This is the second book in Pamela Belle’s Heron series, set in the 17th century and following the adventures of Thomazine Heron and her family in an England torn apart by civil war. I loved this one almost as much as The Moon in the Water, which I read last month, and would highly recommend these books to anyone who enjoys family saga-style historical fiction. The only problem is that they are now out of print, but I definitely think it’s worth trying to find copies.
*Spoiler warning – As this is a sequel and as the previous book ended on such a big cliffhanger, it would be almost impossible for me to discuss this novel without making references to the first one. If you’re interested in this series, please see my review of The Moon in the Water before reading any further!*
The Chains of Fate begins where The Moon in the Water ended, with Thomazine embarking on a journey north to Scotland in search of her cousin and lover, Francis Heron. Believing Francis to have drowned, Thomazine had married Dominic Drakelon before discovering that she had been misled and he was not dead after all. Leaving her husband and baby son behind, she sets off to find Francis with only her friend Grainne, servant Holly and Grainne’s two young children for company. The road north through a country at war is not without its dangers but Thomazine eventually arrives at the Borders home of her Graham cousins – only to discover that convincing Francis of her innocence will not be as easy as she’d hoped.
Will Francis and Thomazine find happiness together in the end or will they be separated forever by war or by the evil scheming of cousin Meraud? I’m not going to say any more because the story that unfolds throughout The Chains of Fate is a wonderful, epic tale of love, war and betrayal and I wouldn’t want to spoil a single page of it for you.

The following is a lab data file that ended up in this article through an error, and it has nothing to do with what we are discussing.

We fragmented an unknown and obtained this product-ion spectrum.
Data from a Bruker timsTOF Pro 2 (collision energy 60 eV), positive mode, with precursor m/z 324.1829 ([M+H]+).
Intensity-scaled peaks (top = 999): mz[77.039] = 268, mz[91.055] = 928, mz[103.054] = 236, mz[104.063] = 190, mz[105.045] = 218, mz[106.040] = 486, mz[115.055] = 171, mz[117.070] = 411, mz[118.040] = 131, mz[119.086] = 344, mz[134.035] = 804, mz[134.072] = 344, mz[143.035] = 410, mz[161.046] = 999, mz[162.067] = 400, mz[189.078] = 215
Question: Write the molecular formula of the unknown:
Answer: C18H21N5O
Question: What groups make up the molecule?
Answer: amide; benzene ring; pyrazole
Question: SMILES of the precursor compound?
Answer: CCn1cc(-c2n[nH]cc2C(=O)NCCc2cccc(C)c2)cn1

Much as I enjoyed reading this book, however, it’s not without a few flaws that prevented me from loving it quite as much as the first book. While I love Thomazine as a narrator, the fact that she is telling her story in the first person means that she is usually far removed from the centre of the Civil War action. The outcomes of various battles and the movements of the armies are described to Thomazine through letters or gossip picked up in taverns and I thought this became a bit tedious at times. Having said that, I am not a big fan of battle scenes, so I did appreciate the focus on ordinary families and the people who were forced to stay behind, worrying about their loved ones in the thick of the fighting.
I was also slightly disappointed that Thomazine and Francis are kept apart for such long stretches of the book. The other storylines the author brings into the novel – the relationship between Thomazine and her little boy, Kit; the love affairs of Grainne, Lucy and Jamie; and the question of who will inherit Goldhayes – were compelling too and did interest me, but I still found myself getting impatient wondering when Francis was going to make another appearance!
Anyway, this was another great book and I’m now looking forward to reading the third one, Alathea – but apprehensive too because I’m aware that it’s about the next generation of Herons and in my experience sometimes a series is not as good once we leave the original characters behind. I’m hoping this won’t be the case with Alathea and it shouldn’t be too long before I have the chance to find out.